Which is why I’d like to highlight that a healing environment is as important as therapy (CDC, 2023; Reavley, et. al. 2020). That everyone, including you, have the remarkable power to make the changes needed in society to heal the community. Whether you'd work as a community, as a group or even as an individual, you are capable of making an impactful shift.


Supportive Policies & Trauma-Informed Care (TIC):


If you are working in an organization, you’d understand how policies can create a culture within that organization. TIC approach is an approach that recognizes the impact of trauma, and provides a healthy environment for each member within the environment to feel safe and supported. This includes being sensitive to the needs of individuals who have experienced trauma and ACE.


Moreover, if you are involved in making decisions in your organizations, you would be delighted to know that policies at the local and national levels can have a significant impact. Advocating for policies that support individuals affected by ACEs, such as funding for mental health services and child abuse prevention programs, can make a difference in a large scale. If you can help your organization to adopt TIC values, you have already able to provide safety, trust, collaboration, and empowerment for your environment


Parenting, Family & Education Awareness:


A child’s core experience will largely depend on the pivotal roles played by the adults around them. And naturally, one would find that parents, family members and teachers (as well as the education system) are the pivotal adults that shape these experiences.


If you are a parent, someone with a growing child in your family, or if you are working within the education sector; your knowledge of ACEs can greatly impact the way these children grow under your care. Understanding positive family dynamics, good parenting skills, child development and trauma knowledge can improve your understanding on how to support a physically and emotionally healthy child.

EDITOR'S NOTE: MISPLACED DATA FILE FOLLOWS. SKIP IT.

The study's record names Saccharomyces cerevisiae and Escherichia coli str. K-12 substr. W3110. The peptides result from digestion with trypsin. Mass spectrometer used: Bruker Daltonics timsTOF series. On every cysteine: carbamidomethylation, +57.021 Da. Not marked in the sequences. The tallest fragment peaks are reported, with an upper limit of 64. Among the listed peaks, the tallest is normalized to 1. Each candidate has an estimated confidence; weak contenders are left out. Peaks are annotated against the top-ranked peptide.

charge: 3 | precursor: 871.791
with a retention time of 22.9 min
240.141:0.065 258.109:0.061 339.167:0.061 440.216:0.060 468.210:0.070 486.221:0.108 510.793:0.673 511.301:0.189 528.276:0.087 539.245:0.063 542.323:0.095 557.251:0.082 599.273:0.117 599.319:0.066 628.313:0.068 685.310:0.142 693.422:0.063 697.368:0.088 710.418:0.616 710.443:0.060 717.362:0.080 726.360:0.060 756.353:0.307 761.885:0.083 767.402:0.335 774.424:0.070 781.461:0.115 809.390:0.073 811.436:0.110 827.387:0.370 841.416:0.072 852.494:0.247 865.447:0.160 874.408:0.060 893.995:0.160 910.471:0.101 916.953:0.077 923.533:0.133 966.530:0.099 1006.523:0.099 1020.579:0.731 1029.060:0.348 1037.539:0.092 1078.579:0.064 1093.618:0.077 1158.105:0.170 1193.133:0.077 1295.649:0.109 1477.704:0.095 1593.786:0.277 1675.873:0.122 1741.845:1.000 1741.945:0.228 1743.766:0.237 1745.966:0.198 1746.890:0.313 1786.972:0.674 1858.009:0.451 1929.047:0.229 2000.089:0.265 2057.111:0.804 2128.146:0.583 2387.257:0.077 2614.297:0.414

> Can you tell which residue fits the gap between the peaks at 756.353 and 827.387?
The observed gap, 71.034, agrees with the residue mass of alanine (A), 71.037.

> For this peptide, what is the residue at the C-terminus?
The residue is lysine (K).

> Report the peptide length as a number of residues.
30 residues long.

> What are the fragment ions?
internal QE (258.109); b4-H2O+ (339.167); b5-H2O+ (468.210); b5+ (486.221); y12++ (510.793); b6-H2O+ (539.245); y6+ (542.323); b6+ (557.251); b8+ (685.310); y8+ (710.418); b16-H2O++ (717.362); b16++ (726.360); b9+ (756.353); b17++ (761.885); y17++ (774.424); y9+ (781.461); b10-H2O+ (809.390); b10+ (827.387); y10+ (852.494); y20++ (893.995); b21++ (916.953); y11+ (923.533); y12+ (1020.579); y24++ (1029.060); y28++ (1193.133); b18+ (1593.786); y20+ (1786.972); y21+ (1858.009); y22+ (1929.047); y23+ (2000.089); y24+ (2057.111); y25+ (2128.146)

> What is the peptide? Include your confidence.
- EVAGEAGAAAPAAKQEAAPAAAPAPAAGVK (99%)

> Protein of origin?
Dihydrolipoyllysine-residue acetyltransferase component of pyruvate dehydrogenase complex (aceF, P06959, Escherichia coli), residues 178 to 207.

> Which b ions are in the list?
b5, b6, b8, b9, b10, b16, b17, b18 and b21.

On the other hand, schools can implement trauma-informed practices that create a safe and supportive environment for students who have experienced trauma. Supportive schools that incorporate concepts of TIC and ACEs are not only capable to mitigate ACEs, but also heal a child. So, if you are part of this environment, you can advocate for, or improve the system by providing family support, counseling services and training for teachers on how to recognize and support students with ACEs.


Early Intervention:


If you are a pediatrician, educator, and a professional who works with children, you have the important role to play as the person who steps in to intervene and address ACEs as early as possible. The knowledge of how to screen for ACEs, understanding how to provide the first level of support, and how to provide resources to the families and children affected can be a significant part of the healing processes.


Community Resilience Building: